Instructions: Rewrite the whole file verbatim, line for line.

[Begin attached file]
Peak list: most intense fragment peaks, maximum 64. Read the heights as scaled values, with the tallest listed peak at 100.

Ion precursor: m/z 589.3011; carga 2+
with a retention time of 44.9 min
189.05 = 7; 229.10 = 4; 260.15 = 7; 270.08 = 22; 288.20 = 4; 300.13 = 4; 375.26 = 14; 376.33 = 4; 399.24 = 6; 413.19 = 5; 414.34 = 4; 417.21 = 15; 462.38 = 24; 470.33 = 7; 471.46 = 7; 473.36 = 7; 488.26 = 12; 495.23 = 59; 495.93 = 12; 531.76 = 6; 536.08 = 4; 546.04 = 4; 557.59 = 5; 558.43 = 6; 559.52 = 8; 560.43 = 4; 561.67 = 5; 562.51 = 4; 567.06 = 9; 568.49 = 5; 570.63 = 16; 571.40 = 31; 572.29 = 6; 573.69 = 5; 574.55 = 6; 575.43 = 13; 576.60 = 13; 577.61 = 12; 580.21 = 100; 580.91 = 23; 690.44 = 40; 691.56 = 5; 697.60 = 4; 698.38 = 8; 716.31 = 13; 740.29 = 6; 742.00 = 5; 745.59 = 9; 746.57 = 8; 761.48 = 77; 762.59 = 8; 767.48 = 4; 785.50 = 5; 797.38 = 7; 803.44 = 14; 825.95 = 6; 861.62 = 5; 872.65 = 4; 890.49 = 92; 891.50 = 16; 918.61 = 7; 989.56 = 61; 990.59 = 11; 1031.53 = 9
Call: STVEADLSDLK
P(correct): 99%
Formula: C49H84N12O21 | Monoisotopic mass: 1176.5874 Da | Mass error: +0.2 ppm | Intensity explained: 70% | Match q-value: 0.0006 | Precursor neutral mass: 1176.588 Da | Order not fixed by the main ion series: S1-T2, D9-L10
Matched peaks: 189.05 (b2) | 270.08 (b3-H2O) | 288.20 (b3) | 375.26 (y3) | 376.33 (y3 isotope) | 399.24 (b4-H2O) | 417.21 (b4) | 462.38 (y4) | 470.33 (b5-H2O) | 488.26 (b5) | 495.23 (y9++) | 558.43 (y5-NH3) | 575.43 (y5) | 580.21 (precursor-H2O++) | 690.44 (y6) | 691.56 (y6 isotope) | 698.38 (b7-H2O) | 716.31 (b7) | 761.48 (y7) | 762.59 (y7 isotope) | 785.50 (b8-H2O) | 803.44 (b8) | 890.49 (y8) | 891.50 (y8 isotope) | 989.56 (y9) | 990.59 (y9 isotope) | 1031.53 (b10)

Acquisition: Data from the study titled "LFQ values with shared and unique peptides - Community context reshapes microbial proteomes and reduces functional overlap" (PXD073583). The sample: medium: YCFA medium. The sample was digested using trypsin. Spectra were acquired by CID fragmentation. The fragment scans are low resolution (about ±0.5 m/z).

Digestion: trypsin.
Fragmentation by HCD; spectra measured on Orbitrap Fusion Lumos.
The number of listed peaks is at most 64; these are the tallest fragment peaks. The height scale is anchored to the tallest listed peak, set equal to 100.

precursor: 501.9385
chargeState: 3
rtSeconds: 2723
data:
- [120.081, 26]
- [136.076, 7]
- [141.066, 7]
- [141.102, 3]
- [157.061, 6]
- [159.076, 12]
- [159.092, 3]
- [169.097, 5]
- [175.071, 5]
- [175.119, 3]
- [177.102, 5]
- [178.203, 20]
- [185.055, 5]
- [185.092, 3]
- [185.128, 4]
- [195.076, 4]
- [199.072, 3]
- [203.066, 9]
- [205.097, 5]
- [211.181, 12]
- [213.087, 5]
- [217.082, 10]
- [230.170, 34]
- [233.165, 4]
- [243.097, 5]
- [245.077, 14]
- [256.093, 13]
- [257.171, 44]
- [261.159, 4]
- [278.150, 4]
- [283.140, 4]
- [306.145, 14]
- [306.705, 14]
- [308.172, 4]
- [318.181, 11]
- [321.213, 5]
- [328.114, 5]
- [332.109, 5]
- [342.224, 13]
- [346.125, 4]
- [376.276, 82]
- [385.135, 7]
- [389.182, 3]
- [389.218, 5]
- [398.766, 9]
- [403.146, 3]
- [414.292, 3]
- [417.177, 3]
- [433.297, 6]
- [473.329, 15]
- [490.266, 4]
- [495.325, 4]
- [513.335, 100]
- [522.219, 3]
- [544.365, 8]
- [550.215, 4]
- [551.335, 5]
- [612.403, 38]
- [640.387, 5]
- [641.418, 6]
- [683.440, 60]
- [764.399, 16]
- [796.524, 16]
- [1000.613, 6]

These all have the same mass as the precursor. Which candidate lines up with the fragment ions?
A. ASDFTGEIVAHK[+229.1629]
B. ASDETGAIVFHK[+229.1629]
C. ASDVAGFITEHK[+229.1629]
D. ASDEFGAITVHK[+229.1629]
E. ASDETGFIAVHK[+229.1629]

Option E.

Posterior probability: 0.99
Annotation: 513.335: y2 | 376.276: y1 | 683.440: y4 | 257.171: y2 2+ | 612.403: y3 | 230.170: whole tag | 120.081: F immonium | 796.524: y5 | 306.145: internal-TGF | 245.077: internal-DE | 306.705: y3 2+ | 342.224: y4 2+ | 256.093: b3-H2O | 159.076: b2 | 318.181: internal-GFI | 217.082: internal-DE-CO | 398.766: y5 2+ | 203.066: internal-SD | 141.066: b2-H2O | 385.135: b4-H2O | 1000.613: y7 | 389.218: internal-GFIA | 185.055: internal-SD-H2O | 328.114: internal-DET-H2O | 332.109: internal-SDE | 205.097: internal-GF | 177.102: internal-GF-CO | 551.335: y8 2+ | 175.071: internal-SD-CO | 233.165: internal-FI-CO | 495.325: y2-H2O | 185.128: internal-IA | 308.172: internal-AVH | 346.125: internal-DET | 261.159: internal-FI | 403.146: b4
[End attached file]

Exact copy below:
Peak list: most intense fragment peaks, maximum 64. Read the heights as scaled values, with the tallest listed peak at 100.

Ion precursor: m/z 589.3011; carga 2+
with a retention time of 44.9 min
189.05 = 7; 229.10 = 4; 260.15 = 7; 270.08 = 22; 288.20 = 4; 300.13 = 4; 375.26 = 14; 376.33 = 4; 399.24 = 6; 413.19 = 5; 414.34 = 4; 417.21 = 15; 462.38 = 24; 470.33 = 7; 471.46 = 7; 473.36 = 7; 488.26 = 12; 495.23 = 59; 495.93 = 12; 531.76 = 6; 536.08 = 4; 546.04 = 4; 557.59 = 5; 558.43 = 6; 559.52 = 8; 560.43 = 4; 561.67 = 5; 562.51 = 4; 567.06 = 9; 568.49 = 5; 570.63 = 16; 571.40 = 31; 572.29 = 6; 573.69 = 5; 574.55 = 6; 575.43 = 13; 576.60 = 13; 577.61 = 12; 580.21 = 100; 580.91 = 23; 690.44 = 40; 691.56 = 5; 697.60 = 4; 698.38 = 8; 716.31 = 13; 740.29 = 6; 742.00 = 5; 745.59 = 9; 746.57 = 8; 761.48 = 77; 762.59 = 8; 767.48 = 4; 785.50 = 5; 797.38 = 7; 803.44 = 14; 825.95 = 6; 861.62 = 5; 872.65 = 4; 890.49 = 92; 891.50 = 16; 918.61 = 7; 989.56 = 61; 990.59 = 11; 1031.53 = 9
Call: STVEADLSDLK
P(correct): 99%
Formula: C49H84N12O21 | Monoisotopic mass: 1176.5874 Da | Mass error: +0.2 ppm | Intensity explained: 70% | Match q-value: 0.0006 | Precursor neutral mass: 1176.588 Da | Order not fixed by the main ion series: S1-T2, D9-L10
Matched peaks: 189.05 (b2) | 270.08 (b3-H2O) | 288.20 (b3) | 375.26 (y3) | 376.33 (y3 isotope) | 399.24 (b4-H2O) | 417.21 (b4) | 462.38 (y4) | 470.33 (b5-H2O) | 488.26 (b5) | 495.23 (y9++) | 558.43 (y5-NH3) | 575.43 (y5) | 580.21 (precursor-H2O++) | 690.44 (y6) | 691.56 (y6 isotope) | 698.38 (b7-H2O) | 716.31 (b7) | 761.48 (y7) | 762.59 (y7 isotope) | 785.50 (b8-H2O) | 803.44 (b8) | 890.49 (y8) | 891.50 (y8 isotope) | 989.56 (y9) | 990.59 (y9 isotope) | 1031.53 (b10)

Acquisition: Data from the study titled "LFQ values with shared and unique peptides - Community context reshapes microbial proteomes and reduces functional overlap" (PXD073583). The sample: medium: YCFA medium. The sample was digested using trypsin. Spectra were acquired by CID fragmentation. The fragment scans are low resolution (about ±0.5 m/z).

Digestion: trypsin.
Fragmentation by HCD; spectra measured on Orbitrap Fusion Lumos.
The number of listed peaks is at most 64; these are the tallest fragment peaks. The height scale is anchored to the tallest listed peak, set equal to 100.

precursor: 501.9385
chargeState: 3
rtSeconds: 2723
data:
- [120.081, 26]
- [136.076, 7]
- [141.066, 7]
- [141.102, 3]
- [157.061, 6]
- [159.076, 12]
- [159.092, 3]
- [169.097, 5]
- [175.071, 5]
- [175.119, 3]
- [177.102, 5]
- [178.203, 20]
- [185.055, 5]
- [185.092, 3]
- [185.128, 4]
- [195.076, 4]
- [199.072, 3]
- [203.066, 9]
- [205.097, 5]
- [211.181, 12]
- [213.087, 5]
- [217.082, 10]
- [230.170, 34]
- [233.165, 4]
- [243.097, 5]
- [245.077, 14]
- [256.093, 13]
- [257.171, 44]
- [261.159, 4]
- [278.150, 4]
- [283.140, 4]
- [306.145, 14]
- [306.705, 14]
- [308.172, 4]
- [318.181, 11]
- [321.213, 5]
- [328.114, 5]
- [332.109, 5]
- [342.224, 13]
- [346.125, 4]
- [376.276, 82]
- [385.135, 7]
- [389.182, 3]
- [389.218, 5]
- [398.766, 9]
- [403.146, 3]
- [414.292, 3]
- [417.177, 3]
- [433.297, 6]
- [473.329, 15]
- [490.266, 4]
- [495.325, 4]
- [513.335, 100]
- [522.219, 3]
- [544.365, 8]
- [550.215, 4]
- [551.335, 5]
- [612.403, 38]
- [640.387, 5]
- [641.418, 6]
- [683.440, 60]
- [764.399, 16]
- [796.524, 16]
- [1000.613, 6]

These all have the same mass as the precursor. Which candidate lines up with the fragment ions?
A. ASDFTGEIVAHK[+229.1629]
B. ASDETGAIVFHK[+229.1629]
C. ASDVAGFITEHK[+229.1629]
D. ASDEFGAITVHK[+229.1629]
E. ASDETGFIAVHK[+229.1629]

Option E.

Posterior probability: 0.99
Annotation: 513.335: y2 | 376.276: y1 | 683.440: y4 | 257.171: y2 2+ | 612.403: y3 | 230.170: whole tag | 120.081: F immonium | 796.524: y5 | 306.145: internal-TGF | 245.077: internal-DE | 306.705: y3 2+ | 342.224: y4 2+ | 256.093: b3-H2O | 159.076: b2 | 318.181: internal-GFI | 217.082: internal-DE-CO | 398.766: y5 2+ | 203.066: internal-SD | 141.066: b2-H2O | 385.135: b4-H2O | 1000.613: y7 | 389.218: internal-GFIA | 185.055: internal-SD-H2O | 328.114: internal-DET-H2O | 332.109: internal-SDE | 205.097: internal-GF | 177.102: internal-GF-CO | 551.335: y8 2+ | 175.071: internal-SD-CO | 233.165: internal-FI-CO | 495.325: y2-H2O | 185.128: internal-IA | 308.172: internal-AVH | 346.125: internal-DET | 261.159: internal-FI | 403.146: b4